Sometimes, the idea is so creative, funny, or unique that the employer can’t help but stand up and take notice. Other times, attempts at standing out can fall flat, and instead of remembering you for your creative and ingenious resume, they are remembering you as the candidate who tried to stand out with that cheesy poem or by making your cover letter try to sound funny. Needless to say, if they are remembering you as the cheeseball with the terrible poem, the chances you land that job are not very good at all. This is why it is important to remember to try and be unique without overreaching your bounds, especially with a portfolio. Luckily, it’s easier to stand out for people with a portfolio because, ostensibly, the work you are showcasing is your own and no one else’s. It is easier for a potential employer or gallery owner to grow attached to a candidate because of their impressive creations than it is to get attached to a name on a piece of paper, which is why it is even more important not to go wild on your portfolio.
Yes, it is easier for a candidate with a portfolio to stand out, but because there is more flexibility in terms of what a portfolio should look like, a portfolio also makes it easier for a candidate to get too crazy and turn their portfolio into what looks like an elaborate wedding invitation. There are ways to stand out that will impress, and there are ways to stand out that are over the top, and drawing the line between the two is difficult. Just don’t try too hard. Once your portfolio is finished, don’t spend too much time thinking about little ways it can be improved, because that is usually what leads to a giant pink fluorescent heart ending up on your portfolio, and that would not go over well.
We get it. You are a big, bad, independent artist who hasn’t needed help from anyone to get this far, so you aren’t going to accept any help now. While your independence and desire to create a career all by yourself is admirable — it is also really foolish. The number of people who have succeeded while also rejecting help that was offered is very minuscule, and as the art industry continues to grow more competitive and difficult to enter by the day, rejecting free advice, suggestions, or assistance is only setting yourself back in your job search.
This applies to portfolios in particular. Chances are, once you start working on a portfolio, that will become the first portfolio you have ever tried to create. This isn’t to say that you are bound to screw it up the first time no matter how hard you try. It is just to say that when you create it for the first time, you may end up omitting something that is really important. The good news is that you are not the first person who needed to create a portfolio, and you are not the first person who has needed help creating it. Generally speaking, your colleagues, teachers, and art friends will be more than willing to help you by sharing their experiences, offering advice, and making you think about certain things. If they are willing, it makes no sense not to use their assistance. You could be the most talented painter in the entire world, and it still won’t hurt to show your portfolio to someone with more experience before you submit it for review.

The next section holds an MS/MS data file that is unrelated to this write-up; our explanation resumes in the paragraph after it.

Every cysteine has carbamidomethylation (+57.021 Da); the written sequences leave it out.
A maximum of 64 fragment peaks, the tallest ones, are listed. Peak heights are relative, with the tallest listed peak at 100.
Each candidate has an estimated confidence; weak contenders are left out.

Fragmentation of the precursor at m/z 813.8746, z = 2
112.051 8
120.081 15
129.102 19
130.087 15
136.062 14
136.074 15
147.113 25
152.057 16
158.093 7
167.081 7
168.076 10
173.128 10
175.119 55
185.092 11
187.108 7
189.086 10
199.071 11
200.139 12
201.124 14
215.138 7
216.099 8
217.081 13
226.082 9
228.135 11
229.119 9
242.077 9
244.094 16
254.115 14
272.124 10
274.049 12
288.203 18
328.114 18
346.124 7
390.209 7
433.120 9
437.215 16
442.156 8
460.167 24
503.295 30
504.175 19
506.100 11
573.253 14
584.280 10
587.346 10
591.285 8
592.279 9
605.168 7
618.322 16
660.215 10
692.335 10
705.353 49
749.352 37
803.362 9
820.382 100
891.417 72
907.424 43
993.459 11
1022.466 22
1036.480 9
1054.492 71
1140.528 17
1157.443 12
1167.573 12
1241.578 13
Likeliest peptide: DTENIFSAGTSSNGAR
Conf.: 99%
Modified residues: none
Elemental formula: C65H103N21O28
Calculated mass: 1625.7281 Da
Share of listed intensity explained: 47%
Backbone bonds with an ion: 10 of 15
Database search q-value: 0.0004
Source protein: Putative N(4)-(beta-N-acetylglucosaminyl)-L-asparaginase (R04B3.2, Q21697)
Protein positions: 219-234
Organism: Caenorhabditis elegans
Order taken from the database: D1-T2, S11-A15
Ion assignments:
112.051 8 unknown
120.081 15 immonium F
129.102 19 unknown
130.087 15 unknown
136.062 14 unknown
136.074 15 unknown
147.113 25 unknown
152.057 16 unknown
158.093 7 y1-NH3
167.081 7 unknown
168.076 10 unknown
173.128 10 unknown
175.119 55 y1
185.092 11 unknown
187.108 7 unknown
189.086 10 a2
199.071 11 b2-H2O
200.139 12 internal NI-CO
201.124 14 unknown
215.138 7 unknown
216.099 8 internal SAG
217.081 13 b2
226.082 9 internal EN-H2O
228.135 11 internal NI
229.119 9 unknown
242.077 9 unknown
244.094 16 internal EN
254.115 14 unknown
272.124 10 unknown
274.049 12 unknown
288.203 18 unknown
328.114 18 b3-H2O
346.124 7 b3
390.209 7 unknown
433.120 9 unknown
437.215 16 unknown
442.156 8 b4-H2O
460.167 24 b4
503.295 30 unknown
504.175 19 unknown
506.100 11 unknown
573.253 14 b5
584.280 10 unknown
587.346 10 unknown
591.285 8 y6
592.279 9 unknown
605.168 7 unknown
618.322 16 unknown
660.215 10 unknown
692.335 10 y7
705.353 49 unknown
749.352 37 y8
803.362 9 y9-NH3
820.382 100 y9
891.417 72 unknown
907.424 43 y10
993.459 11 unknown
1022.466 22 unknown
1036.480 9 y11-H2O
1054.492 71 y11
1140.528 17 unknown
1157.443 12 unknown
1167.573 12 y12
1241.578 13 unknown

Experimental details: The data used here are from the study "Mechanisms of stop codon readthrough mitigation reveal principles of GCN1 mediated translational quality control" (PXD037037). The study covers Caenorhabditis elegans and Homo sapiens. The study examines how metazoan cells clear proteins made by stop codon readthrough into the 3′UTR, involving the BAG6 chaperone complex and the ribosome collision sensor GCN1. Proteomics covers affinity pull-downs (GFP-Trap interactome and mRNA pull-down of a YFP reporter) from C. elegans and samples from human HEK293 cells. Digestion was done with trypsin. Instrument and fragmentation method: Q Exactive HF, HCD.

The art world is full of egos, and sometimes those egos help an artist stand out, or help inspire their work. But in this instance, it makes more sense to check your ego at the door and use all the resources at your disposal. Not because you will necessarily need all the resources but because…well…you will probably need all the resources you can get.
Picking which works you want to include in your portfolio is hard enough. It doesn’t seem important to think about the rest of your portfolio, right? That line of thinking is frighteningly common among students who are creating their first portfolio. They spend so much time worrying about what pieces to include, they neglect to consider basic aspects like design, layout, punctuation, grammar, etc. The absolute last thing you want is to create a perfect portfolio with some of the best works of art any employer has ever seen and then have your entire application torpedoed because you mixed up “you’re” and “you’re,” or because you stupidly mistyped the name of the place you are applying.
Grammar and punctuation aren’t the only things you also need to consider. Just as with a typical resume, you want to make it as easy as possible for the employer to find all of the important information without having to search too hard. That means space out your portfolio, don’t go overboard on the information you include, the bright colors you use, or the design you want. Think simple and effective. Think classy, elegant, and easy to read. Think colorful and eye-catching while also thinking that you don’t want to make the employer’s eyes bleed.
From start to finish, creating a portfolio is an exhausting process that will take a lot of correcting and changing. It is only natural for you to finish and feel exhausted, or for you to just want the whole process to be over. Everyone goes through it. It’s just that some people recognize they need to fight through it and make it perfect, while others are content to rest on their laurels and hope it works. Guess whose portfolio is more likely to impress?